Some had wheels which flipped, but these had to be pushed or pulled. A few of the early 19th-century push toy rails were made from tinplate, like the large, durable, stylized locomotive toys in the U.S., that were painted red and gold and decorated with hearts and flowers. model trains ct
Around 1875, technological advancements in materials and manufacturing allowed tin to be stamped, cut, wrapped, and lithographed faster than ever before.
Toy trains were revolutionized when Märklina German firm which specialized in doll house accessories, sought to create an equal toy for boys where a constant revenue stream could be guaranteed by purchasing add-on accessories for years after the initial purchase. Along with boxed sets comprising a train and monitor, Märklin offered additional track, rolling stock, and buildings sold separately, creating the predecessor to the modern model train layout featuring scenery and buildings in addition to an operating train.
Electric trains followed, with the first appearing in 1897, made by the U.S. firm Carlisle & Finch. As residential use of power became more prevalent from the early 20th century, electric trains gained popularity and as time went on, these electrical trains grew in sophistication, gaining light, the ability to change direction, to emit a whistling sound, to smoke, to remotely couple and uncouple cars as well as load and unload cargo. Toy trains by the first half of the 20th century were frequently made of lithographed tin; afterwards trains were often made mostly of plastic.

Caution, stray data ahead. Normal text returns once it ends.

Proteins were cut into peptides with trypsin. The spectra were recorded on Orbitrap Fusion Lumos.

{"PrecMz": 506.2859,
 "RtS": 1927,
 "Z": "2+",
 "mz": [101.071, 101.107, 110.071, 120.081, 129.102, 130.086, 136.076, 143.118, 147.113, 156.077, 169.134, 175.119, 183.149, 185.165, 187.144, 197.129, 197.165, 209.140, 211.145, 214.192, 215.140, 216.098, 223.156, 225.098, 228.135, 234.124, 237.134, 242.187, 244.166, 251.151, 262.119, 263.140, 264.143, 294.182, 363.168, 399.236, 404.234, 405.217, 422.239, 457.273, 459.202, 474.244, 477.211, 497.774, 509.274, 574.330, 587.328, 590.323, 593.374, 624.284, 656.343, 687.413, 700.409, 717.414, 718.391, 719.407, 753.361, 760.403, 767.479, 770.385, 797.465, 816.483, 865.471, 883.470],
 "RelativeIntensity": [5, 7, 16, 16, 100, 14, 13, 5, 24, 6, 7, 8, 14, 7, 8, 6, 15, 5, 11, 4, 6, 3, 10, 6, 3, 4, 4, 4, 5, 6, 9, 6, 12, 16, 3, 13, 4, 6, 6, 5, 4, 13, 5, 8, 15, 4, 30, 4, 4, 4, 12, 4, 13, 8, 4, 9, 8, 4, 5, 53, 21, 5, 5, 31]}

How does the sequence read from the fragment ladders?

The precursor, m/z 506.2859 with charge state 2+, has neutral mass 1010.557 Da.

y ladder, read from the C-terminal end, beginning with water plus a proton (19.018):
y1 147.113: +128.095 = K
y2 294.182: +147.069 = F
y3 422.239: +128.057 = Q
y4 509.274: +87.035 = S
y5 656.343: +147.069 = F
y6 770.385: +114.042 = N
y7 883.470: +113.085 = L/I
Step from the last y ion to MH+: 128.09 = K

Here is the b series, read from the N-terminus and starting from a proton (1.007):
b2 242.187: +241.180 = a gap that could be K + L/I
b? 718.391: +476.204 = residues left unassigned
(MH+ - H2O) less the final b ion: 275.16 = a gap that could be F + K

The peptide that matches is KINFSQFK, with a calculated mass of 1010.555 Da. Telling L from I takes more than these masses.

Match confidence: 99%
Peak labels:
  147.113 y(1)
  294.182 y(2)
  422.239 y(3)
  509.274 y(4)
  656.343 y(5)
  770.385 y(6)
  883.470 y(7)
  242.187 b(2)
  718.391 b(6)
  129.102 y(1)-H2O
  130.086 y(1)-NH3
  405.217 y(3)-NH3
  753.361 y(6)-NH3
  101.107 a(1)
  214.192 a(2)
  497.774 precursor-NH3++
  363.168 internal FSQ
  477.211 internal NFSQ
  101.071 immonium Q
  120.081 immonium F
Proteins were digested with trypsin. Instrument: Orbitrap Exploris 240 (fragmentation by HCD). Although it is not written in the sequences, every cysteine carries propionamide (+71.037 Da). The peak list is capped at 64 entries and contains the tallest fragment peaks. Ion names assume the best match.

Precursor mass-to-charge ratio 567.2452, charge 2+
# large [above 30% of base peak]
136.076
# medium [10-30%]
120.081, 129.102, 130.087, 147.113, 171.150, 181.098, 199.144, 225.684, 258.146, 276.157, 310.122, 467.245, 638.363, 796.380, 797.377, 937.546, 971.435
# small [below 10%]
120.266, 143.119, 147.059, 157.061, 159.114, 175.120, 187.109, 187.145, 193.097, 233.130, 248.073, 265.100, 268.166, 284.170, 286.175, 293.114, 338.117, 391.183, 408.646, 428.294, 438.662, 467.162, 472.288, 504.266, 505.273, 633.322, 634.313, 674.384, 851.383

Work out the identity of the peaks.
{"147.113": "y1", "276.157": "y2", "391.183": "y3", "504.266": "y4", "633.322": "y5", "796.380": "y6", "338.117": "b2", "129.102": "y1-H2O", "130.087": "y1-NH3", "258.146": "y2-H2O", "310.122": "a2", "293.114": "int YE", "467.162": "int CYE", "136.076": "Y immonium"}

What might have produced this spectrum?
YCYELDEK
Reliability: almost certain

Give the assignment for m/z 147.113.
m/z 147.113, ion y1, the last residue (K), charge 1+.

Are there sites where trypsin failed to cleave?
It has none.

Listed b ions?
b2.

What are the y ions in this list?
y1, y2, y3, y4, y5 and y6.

Before the 1950s, there was little differentiation between toy trains and model railroads–model railroads were toys by definition. Pull toys and wind-up trains were marketed towards children, while electric trains were marketed towards teenagers, particularly teenaged boys.
Today, S gauge and O gauge railroads are still considered toy trains even by their own adherents and are often accessorized with semi-scale model buildings by Plasticville or K-Line (who owns the rights to the Plasticville-like buildings created by Marx from the 1950s to the 1970s). However, as a result of their high price, one is more inclined to find an HO scale or N scale train set in a toy store than a O scale collection.
Many modern electrical toy trains comprise sophisticated electronics which emit digitized sound effects and permit the operator to securely and easily run several remote controller trains on a single loop of course. In recent decades, many toy train operators will operate a train with a TV camera at the front part of the engine and hooked up to a screen, such as pc monitor. This will show a picture, like that of a real (smaller size) railroad)
Thanks for your interest in model trains ct